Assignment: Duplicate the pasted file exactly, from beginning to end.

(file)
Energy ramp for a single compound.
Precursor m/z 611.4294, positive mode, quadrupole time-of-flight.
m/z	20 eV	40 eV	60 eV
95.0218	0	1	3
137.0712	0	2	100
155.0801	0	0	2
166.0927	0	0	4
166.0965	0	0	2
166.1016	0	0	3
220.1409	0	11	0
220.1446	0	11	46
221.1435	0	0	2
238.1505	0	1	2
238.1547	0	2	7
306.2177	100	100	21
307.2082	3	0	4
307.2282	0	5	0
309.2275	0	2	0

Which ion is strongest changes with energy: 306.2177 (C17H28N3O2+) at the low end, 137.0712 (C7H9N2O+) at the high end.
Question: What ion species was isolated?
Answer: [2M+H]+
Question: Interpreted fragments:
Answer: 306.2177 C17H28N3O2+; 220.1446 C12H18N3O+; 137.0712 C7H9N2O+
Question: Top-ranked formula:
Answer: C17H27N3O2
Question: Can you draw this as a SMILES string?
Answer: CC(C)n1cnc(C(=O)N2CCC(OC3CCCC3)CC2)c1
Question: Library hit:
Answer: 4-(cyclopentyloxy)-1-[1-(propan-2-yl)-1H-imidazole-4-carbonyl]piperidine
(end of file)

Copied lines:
Energy ramp for a single compound.
Precursor m/z 611.4294, positive mode, quadrupole time-of-flight.
m/z	20 eV	40 eV	60 eV
95.0218	0	1	3
137.0712	0	2	100
155.0801	0	0	2
166.0927	0	0	4
166.0965	0	0	2
166.1016	0	0	3
220.1409	0	11	0
220.1446	0	11	46
221.1435	0	0	2
238.1505	0	1	2
238.1547	0	2	7
306.2177	100	100	21
307.2082	3	0	4
307.2282	0	5	0
309.2275	0	2	0

Which ion is strongest changes with energy: 306.2177 (C17H28N3O2+) at the low end, 137.0712 (C7H9N2O+) at the high end.
Question: What ion species was isolated?
Answer: [2M+H]+
Question: Interpreted fragments:
Answer: 306.2177 C17H28N3O2+; 220.1446 C12H18N3O+; 137.0712 C7H9N2O+
Question: Top-ranked formula:
Answer: C17H27N3O2
Question: Can you draw this as a SMILES string?
Answer: CC(C)n1cnc(C(=O)N2CCC(OC3CCCC3)CC2)c1
Question: Library hit:
Answer: 4-(cyclopentyloxy)-1-[1-(propan-2-yl)-1H-imidazole-4-carbonyl]piperidine